Between September 1951 and March 1952, multiple ads offering the business for sale appeared in the newspaper, including one that read, “Tavern/restaurant, one of the most valuable downtown corners, large tavern and rest. Fully equipped on first floor, four rooms and bath for owner on second floor, also six sleeping rooms, excellent income from sleeping rooms and large parking lot, doing tremendous business.”

Taking up the offer was the recently widowed Evelyn Hren in June 1953.

Hren (nee Miller) had been living with her husband Joe and his family across the river where they operated the Pittsburgh Tavern at 200 E. Pittsburgh Ave. But, at just 37 years old, Joe died at Johnson Emergency Hospital in 1951 shortly after suffering a gastric hemorrhage at home, and Evelyn moved the Pittsburgh north to the Third Ward.

In 1955, Hren married Sebastian Restivo and although they began looking for potential buyers as early as 1961 – with real estate ads appearing at least into June 1963 (the earliest ones noting that they were “selling due to illness” – the Restivos stayed on, running The Pittsburgh Tavern, restaurant and rooming house – and living in the saloonkeepers apartment upstairs – until the end of 1965.

April 1966
An April 1966 exterior photo. (PHOTO: Courtesy of Milwaukee County Historical Society)

At that point, the parking lot had spaces for 25 cars, and a real estate report in the collection of the Milwaukee County Historical Society offers detailed information on the building.

“Two-story, all brick structure with flat roof,” the report noted. “Entire first floor is devoted to tavern purposes, and the front portion of the tavern exterior has been treated with cement type plaster for decorative purposes. The interior of the tavern has plaster and paint in good condition, wood flooring with asphalt tile covering.

“Second floor has 10 sleeping rooms and two bathrooms. The plaster and paint in each of the sleeping rooms is in average to good condition for age. The bathrooms each have one toilet and wash bowl. One tub is built-in, the other tub is on legs.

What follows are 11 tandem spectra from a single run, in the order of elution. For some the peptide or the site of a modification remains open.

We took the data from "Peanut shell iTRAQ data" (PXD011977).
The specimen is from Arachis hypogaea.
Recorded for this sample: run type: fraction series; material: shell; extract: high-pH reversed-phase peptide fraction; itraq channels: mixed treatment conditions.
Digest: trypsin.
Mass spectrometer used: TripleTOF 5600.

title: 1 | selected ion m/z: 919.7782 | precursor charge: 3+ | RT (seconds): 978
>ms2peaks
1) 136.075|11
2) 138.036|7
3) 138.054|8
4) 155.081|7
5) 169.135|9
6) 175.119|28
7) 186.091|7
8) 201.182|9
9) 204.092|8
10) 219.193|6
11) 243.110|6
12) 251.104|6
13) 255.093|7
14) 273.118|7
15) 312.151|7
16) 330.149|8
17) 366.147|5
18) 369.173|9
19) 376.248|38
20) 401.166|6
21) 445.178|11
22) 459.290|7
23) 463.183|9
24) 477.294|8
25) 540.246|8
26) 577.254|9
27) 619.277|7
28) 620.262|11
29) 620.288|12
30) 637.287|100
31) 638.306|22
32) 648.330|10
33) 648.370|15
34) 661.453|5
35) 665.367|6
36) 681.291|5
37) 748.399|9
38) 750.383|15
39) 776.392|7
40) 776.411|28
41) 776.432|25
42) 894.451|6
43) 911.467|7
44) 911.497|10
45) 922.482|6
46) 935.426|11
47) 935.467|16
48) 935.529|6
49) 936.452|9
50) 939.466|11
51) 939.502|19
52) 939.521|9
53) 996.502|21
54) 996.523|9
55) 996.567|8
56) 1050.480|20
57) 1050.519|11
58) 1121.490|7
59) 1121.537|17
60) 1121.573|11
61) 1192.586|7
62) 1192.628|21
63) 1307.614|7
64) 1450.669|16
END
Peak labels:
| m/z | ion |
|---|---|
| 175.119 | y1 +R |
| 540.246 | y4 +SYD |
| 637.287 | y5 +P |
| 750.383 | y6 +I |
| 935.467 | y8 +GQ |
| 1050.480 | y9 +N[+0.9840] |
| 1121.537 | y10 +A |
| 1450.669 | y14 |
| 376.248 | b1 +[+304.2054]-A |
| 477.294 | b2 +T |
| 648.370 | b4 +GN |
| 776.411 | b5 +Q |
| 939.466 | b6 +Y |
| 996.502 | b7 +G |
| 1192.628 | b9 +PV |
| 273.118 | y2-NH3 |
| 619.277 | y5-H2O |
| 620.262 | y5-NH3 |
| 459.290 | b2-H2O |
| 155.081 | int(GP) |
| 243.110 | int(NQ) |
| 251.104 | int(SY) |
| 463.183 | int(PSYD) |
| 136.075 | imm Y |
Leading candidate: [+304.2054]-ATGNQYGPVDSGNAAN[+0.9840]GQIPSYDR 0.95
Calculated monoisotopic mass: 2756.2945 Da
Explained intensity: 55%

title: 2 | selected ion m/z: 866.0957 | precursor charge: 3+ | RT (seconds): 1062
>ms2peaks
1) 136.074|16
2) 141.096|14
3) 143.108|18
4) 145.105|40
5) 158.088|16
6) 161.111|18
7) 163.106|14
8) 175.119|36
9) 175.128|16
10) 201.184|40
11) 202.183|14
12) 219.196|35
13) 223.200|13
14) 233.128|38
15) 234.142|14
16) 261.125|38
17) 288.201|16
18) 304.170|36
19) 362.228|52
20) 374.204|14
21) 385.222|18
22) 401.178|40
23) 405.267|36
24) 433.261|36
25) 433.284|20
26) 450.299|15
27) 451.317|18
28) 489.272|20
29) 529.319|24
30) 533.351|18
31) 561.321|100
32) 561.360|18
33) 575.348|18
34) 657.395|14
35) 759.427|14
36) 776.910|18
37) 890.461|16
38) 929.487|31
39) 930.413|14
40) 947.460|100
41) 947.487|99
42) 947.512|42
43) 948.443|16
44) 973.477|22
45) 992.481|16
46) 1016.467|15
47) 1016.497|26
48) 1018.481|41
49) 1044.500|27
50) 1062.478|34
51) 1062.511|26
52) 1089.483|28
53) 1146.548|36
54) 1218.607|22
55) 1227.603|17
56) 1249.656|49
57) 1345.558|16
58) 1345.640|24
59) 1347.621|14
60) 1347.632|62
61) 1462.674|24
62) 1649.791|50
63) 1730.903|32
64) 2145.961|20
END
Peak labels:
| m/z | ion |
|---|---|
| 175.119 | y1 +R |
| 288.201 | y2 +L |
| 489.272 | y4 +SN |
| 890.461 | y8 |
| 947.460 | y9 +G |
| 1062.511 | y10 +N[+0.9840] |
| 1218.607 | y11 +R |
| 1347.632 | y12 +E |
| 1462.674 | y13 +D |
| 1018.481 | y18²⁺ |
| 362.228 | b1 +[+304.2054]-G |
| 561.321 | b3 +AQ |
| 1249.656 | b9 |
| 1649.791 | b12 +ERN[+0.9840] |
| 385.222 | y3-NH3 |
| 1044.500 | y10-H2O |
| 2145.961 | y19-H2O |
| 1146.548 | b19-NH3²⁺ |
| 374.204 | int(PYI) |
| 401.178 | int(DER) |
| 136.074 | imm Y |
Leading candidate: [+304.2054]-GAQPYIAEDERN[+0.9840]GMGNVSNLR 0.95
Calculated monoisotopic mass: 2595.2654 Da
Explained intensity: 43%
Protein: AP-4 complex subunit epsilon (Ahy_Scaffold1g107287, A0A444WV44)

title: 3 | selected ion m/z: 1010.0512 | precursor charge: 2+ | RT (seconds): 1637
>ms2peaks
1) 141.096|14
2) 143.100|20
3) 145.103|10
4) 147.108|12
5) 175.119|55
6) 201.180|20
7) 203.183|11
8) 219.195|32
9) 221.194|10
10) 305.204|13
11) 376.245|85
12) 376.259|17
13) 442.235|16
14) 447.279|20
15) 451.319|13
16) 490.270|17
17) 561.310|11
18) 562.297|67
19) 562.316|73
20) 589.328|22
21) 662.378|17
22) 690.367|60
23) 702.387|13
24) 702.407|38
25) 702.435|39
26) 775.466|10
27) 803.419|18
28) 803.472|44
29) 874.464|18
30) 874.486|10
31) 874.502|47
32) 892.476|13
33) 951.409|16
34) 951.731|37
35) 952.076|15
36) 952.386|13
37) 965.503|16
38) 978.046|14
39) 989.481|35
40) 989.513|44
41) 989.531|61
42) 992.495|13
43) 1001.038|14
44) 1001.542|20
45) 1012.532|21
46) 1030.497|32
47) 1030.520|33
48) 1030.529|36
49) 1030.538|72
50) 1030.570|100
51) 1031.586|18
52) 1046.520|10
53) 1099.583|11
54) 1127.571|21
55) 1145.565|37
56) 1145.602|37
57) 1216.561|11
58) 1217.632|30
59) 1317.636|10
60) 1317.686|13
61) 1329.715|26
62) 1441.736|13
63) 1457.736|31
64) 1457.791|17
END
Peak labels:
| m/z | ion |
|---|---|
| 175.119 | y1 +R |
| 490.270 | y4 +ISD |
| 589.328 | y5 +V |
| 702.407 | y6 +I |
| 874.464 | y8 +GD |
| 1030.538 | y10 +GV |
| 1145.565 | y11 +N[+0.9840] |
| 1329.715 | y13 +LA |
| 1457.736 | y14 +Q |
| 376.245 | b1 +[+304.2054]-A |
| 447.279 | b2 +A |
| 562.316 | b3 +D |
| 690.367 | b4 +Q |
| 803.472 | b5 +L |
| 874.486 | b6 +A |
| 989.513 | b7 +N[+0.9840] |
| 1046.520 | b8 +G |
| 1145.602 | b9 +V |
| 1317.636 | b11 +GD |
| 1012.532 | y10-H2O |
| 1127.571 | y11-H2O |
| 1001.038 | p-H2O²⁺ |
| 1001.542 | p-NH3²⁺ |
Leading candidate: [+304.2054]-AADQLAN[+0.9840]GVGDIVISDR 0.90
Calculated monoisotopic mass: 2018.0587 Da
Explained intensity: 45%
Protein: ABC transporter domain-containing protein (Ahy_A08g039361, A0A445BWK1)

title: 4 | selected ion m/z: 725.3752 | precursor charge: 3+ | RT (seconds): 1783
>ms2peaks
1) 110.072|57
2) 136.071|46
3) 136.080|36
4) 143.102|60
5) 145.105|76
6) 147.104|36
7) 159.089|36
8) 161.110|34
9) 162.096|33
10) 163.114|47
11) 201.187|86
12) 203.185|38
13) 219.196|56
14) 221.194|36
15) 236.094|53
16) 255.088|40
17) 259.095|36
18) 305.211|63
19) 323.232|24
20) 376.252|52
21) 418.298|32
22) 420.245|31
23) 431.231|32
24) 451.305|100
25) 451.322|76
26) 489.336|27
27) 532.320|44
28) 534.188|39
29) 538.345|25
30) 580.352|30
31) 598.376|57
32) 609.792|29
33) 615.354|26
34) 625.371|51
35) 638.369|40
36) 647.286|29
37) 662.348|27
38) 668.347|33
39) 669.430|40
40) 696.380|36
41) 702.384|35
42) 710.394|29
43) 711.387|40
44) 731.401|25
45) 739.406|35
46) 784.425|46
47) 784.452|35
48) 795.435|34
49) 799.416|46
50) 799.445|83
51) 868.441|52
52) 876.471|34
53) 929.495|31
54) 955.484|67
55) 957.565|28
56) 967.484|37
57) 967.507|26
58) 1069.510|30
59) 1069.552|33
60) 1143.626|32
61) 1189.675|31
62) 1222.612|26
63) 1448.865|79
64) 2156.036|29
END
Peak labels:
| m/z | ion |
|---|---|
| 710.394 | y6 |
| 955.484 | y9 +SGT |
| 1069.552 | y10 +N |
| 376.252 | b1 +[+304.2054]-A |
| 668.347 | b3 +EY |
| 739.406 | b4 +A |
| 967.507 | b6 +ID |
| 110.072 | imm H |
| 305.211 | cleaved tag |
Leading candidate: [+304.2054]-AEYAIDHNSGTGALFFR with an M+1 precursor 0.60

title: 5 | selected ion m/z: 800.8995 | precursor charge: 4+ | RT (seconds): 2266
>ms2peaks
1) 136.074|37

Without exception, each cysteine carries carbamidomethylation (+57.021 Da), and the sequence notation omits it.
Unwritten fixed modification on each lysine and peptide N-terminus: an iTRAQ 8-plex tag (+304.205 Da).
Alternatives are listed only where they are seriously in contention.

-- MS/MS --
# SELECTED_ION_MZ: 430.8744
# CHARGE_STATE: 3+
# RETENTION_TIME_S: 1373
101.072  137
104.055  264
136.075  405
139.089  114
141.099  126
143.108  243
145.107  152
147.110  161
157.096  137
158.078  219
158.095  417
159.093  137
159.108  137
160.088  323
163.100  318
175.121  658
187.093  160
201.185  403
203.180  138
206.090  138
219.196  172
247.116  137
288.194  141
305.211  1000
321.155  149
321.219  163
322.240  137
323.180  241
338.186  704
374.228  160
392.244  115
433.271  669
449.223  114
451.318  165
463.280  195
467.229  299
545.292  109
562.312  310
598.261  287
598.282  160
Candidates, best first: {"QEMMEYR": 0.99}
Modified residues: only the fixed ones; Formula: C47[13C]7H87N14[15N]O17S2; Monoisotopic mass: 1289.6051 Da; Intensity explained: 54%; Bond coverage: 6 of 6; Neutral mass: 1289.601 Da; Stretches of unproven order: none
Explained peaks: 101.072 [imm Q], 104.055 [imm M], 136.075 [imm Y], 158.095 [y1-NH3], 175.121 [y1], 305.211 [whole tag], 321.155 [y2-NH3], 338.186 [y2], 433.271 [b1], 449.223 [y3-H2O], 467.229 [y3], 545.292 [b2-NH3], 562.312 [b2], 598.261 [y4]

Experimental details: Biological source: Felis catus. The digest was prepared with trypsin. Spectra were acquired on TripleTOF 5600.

July 1966
A July 1966 exterior. (PHOTO: Courtesy of Milwaukee County Historical Society)

“Tavern with kitchen and dining room on first floor. Second floor with living room, dining room, kitchen without sink and four bedrooms and bath front. Four rooms and bath rear. Tenant lives in front apartment. Two rooms rented in rear. Tenant pays $410 per month rent on two year lease. Gets $10 per month parking fee for cars.”

The building was sold for $38,000 to Harri Hoffmann, who had been operating his  Hoffco Shoe Polish business in a five-story building directly across Water Street for the previous two-and-a-half-years.

“A spokesman said the volume of the business this year was the greatest in the company’s history and that more room was needed,” the Journal wrote. “The newly acquired building, which contains the Pittsburgh Tavern and and second story apartment rooms, will be either extensively remodeled or razed and replaced, the spokesman said.”

Interestingly, neither appears to have happened. Instead, classified ads seeking waitstaff continued and even in February 1966 the place was still called The Pittsburgh Tavern, though a year later it had been renamed Down the Street, which appears to have been run by a J. Fink.

Down the Street adX

Later in ‘67, John Loose and Jane Steer began operating the Capitol Table, a rooming house, tavern and restaurant. That named morphed into The Captain’s Table by the time Ralph Von de Grave arrived on scene in 1968 from his previous gig managing the Park Hotel and Tavern on 4th Street.

There’s not much out there on Von de Grave, but, fortunately, there was this bit of humorous ink in a 1972 “All Things Considered” column by Doyle K. Getter of the Journal Staff.

“Deciding to wash the wallpaper himself in the Captain’s Table Restaurant on North Water Street, the operator, Ralph J. Von De Grave, got out a pail and sponge but had to call home to find out where the cleaning powder was kept. ‘In a red can in the pantry,’ he was told.  The powder didn’t seem to dissolve as it should have. The mixture was rather lumpy, but Von De Grave eventually finished the walls and went home.

“Next morning when he walked into the kitchen, he saw the cook preparing instant mashed potatoes, and he saw the red cn she was using and looked up and another red can on a higher shelf. He knew then why his cleaning powder hadn’t dissolved and the cook learned why half of her can of instant mashed potatoes had disappeared overnight. Surprisingly, the walls looked quite clean.”

Maybe that explains why within a year, Brian Galligan had sold his Galligan’s Standard gas station on Bay Street in Bay View and his beloved Q class sloop “Hope” to buy The Captain’s Table.

But the champion sailor couldn’t resist the lure of the waves for long and by 1975 he’d bought another sloop – this one called “Big Red” – and was managing Harbor Marine.